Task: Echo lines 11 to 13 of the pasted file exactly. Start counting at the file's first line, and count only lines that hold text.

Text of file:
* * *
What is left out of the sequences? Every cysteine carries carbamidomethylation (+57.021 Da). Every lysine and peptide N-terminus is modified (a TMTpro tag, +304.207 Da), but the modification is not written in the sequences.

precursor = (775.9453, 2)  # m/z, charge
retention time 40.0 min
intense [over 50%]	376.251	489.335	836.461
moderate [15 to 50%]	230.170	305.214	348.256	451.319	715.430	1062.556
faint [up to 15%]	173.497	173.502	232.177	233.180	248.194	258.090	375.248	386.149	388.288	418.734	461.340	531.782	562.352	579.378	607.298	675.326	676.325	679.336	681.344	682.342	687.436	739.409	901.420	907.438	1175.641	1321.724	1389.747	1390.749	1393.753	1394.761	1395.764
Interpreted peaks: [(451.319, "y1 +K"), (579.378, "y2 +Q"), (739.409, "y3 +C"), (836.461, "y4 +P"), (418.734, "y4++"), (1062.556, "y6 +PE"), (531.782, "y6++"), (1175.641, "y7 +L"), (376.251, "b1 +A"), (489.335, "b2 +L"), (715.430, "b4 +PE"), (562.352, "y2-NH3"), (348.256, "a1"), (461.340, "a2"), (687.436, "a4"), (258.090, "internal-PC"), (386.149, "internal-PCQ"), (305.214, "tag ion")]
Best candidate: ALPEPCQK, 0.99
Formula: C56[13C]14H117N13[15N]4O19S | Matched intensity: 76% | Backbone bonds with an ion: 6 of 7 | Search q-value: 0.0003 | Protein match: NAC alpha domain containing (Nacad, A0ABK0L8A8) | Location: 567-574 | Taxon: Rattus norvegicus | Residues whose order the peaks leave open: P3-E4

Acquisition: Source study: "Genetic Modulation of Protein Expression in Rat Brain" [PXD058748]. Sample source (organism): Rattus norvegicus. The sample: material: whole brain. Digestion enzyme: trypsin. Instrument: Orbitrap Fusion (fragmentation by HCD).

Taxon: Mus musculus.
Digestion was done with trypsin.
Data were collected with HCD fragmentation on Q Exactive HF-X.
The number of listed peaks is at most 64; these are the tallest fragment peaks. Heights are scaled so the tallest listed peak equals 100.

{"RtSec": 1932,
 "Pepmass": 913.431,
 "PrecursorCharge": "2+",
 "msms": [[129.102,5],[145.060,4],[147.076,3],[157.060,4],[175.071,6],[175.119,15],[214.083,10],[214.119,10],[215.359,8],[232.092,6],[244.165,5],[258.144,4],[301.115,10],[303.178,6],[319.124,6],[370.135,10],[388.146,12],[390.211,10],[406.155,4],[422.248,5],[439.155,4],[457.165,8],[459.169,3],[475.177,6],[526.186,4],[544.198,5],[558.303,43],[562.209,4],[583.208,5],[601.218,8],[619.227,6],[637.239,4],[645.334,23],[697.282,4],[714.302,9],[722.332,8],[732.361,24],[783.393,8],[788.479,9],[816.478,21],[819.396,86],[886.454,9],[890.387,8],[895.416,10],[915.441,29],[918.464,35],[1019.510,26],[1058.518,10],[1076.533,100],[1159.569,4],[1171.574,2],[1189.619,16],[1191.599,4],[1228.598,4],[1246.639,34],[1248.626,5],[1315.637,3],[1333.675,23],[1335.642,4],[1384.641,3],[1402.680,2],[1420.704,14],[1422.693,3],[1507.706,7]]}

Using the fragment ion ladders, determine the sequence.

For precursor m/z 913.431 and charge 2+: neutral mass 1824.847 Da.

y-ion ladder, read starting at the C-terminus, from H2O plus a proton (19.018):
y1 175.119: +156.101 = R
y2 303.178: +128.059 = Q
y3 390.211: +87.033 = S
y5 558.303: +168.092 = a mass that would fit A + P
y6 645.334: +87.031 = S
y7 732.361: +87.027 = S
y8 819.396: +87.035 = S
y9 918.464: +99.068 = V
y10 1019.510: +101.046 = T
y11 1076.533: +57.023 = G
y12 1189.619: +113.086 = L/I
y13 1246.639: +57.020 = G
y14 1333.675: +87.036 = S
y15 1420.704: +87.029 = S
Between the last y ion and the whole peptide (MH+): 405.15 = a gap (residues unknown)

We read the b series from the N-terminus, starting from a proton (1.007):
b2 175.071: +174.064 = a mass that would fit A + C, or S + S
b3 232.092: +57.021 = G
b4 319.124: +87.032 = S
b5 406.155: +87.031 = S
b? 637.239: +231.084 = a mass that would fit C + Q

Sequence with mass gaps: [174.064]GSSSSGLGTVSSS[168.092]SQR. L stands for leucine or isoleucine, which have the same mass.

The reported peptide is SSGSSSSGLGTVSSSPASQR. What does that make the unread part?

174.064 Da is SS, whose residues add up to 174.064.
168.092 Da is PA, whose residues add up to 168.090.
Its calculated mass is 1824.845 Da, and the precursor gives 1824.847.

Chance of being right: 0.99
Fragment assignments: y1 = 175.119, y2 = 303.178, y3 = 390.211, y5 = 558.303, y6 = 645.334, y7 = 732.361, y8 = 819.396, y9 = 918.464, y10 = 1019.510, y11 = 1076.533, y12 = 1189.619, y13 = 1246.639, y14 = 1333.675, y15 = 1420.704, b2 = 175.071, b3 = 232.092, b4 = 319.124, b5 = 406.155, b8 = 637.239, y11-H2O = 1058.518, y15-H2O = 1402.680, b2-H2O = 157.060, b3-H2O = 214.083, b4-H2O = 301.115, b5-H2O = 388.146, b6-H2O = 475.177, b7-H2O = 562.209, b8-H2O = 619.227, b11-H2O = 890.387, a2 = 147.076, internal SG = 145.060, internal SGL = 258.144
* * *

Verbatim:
Taxon: Mus musculus.
Digestion was done with trypsin.
Data were collected with HCD fragmentation on Q Exactive HF-X.